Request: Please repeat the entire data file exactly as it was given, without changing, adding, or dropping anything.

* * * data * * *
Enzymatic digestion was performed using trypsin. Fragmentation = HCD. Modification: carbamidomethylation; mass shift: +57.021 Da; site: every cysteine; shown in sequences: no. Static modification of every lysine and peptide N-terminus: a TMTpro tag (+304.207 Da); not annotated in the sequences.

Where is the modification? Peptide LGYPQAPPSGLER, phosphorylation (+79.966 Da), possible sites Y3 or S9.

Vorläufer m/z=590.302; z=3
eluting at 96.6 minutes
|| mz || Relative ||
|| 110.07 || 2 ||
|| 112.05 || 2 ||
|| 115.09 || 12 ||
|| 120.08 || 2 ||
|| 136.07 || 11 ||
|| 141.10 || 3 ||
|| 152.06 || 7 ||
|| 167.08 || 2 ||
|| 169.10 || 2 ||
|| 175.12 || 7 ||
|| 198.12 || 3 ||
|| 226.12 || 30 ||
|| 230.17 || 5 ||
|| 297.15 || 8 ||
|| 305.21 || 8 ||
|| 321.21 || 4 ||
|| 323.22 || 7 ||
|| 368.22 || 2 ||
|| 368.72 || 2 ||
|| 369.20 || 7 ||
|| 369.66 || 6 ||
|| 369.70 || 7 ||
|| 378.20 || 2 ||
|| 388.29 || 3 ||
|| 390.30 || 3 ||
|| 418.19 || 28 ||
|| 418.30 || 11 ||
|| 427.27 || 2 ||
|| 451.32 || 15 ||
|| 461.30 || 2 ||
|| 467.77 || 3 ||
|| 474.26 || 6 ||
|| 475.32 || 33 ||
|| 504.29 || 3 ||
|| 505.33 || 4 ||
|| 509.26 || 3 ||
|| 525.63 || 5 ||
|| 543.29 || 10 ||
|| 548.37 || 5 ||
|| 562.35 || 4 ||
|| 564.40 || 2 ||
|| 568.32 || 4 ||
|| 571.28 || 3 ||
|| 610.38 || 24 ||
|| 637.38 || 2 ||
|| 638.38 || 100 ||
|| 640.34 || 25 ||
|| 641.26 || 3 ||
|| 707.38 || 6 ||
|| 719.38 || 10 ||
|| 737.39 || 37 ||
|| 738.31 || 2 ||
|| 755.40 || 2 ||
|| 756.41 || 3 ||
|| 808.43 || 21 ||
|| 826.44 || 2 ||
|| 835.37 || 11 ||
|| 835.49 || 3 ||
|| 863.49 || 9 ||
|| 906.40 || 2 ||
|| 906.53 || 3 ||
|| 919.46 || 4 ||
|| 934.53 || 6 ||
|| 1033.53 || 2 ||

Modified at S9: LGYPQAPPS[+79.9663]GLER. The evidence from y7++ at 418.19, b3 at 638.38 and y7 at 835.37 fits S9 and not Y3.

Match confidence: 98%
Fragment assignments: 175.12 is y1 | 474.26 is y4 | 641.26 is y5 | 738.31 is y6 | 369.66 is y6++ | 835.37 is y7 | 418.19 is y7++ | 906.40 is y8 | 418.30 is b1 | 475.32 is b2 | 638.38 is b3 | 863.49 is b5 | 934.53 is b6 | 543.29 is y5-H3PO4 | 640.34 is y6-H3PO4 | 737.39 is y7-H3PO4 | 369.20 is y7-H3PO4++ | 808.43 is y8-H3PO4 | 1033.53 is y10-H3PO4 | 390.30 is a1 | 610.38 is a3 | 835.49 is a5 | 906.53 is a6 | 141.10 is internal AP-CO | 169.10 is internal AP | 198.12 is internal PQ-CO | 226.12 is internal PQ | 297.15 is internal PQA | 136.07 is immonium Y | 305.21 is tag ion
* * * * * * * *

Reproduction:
Enzymatic digestion was performed using trypsin. Fragmentation = HCD. Modification: carbamidomethylation; mass shift: +57.021 Da; site: every cysteine; shown in sequences: no. Static modification of every lysine and peptide N-terminus: a TMTpro tag (+304.207 Da); not annotated in the sequences.

Where is the modification? Peptide LGYPQAPPSGLER, phosphorylation (+79.966 Da), possible sites Y3 or S9.

Vorläufer m/z=590.302; z=3
eluting at 96.6 minutes
|| mz || Relative ||
|| 110.07 || 2 ||
|| 112.05 || 2 ||
|| 115.09 || 12 ||
|| 120.08 || 2 ||
|| 136.07 || 11 ||
|| 141.10 || 3 ||
|| 152.06 || 7 ||
|| 167.08 || 2 ||
|| 169.10 || 2 ||
|| 175.12 || 7 ||
|| 198.12 || 3 ||
|| 226.12 || 30 ||
|| 230.17 || 5 ||
|| 297.15 || 8 ||
|| 305.21 || 8 ||
|| 321.21 || 4 ||
|| 323.22 || 7 ||
|| 368.22 || 2 ||
|| 368.72 || 2 ||
|| 369.20 || 7 ||
|| 369.66 || 6 ||
|| 369.70 || 7 ||
|| 378.20 || 2 ||
|| 388.29 || 3 ||
|| 390.30 || 3 ||
|| 418.19 || 28 ||
|| 418.30 || 11 ||
|| 427.27 || 2 ||
|| 451.32 || 15 ||
|| 461.30 || 2 ||
|| 467.77 || 3 ||
|| 474.26 || 6 ||
|| 475.32 || 33 ||
|| 504.29 || 3 ||
|| 505.33 || 4 ||
|| 509.26 || 3 ||
|| 525.63 || 5 ||
|| 543.29 || 10 ||
|| 548.37 || 5 ||
|| 562.35 || 4 ||
|| 564.40 || 2 ||
|| 568.32 || 4 ||
|| 571.28 || 3 ||
|| 610.38 || 24 ||
|| 637.38 || 2 ||
|| 638.38 || 100 ||
|| 640.34 || 25 ||
|| 641.26 || 3 ||
|| 707.38 || 6 ||
|| 719.38 || 10 ||
|| 737.39 || 37 ||
|| 738.31 || 2 ||
|| 755.40 || 2 ||
|| 756.41 || 3 ||
|| 808.43 || 21 ||
|| 826.44 || 2 ||
|| 835.37 || 11 ||
|| 835.49 || 3 ||
|| 863.49 || 9 ||
|| 906.40 || 2 ||
|| 906.53 || 3 ||
|| 919.46 || 4 ||
|| 934.53 || 6 ||
|| 1033.53 || 2 ||

Modified at S9: LGYPQAPPS[+79.9663]GLER. The evidence from y7++ at 418.19, b3 at 638.38 and y7 at 835.37 fits S9 and not Y3.

Match confidence: 98%
Fragment assignments: 175.12 is y1 | 474.26 is y4 | 641.26 is y5 | 738.31 is y6 | 369.66 is y6++ | 835.37 is y7 | 418.19 is y7++ | 906.40 is y8 | 418.30 is b1 | 475.32 is b2 | 638.38 is b3 | 863.49 is b5 | 934.53 is b6 | 543.29 is y5-H3PO4 | 640.34 is y6-H3PO4 | 737.39 is y7-H3PO4 | 369.20 is y7-H3PO4++ | 808.43 is y8-H3PO4 | 1033.53 is y10-H3PO4 | 390.30 is a1 | 610.38 is a3 | 835.49 is a5 | 906.53 is a6 | 141.10 is internal AP-CO | 169.10 is internal AP | 198.12 is internal PQ-CO | 226.12 is internal PQ | 297.15 is internal PQA | 136.07 is immonium Y | 305.21 is tag ion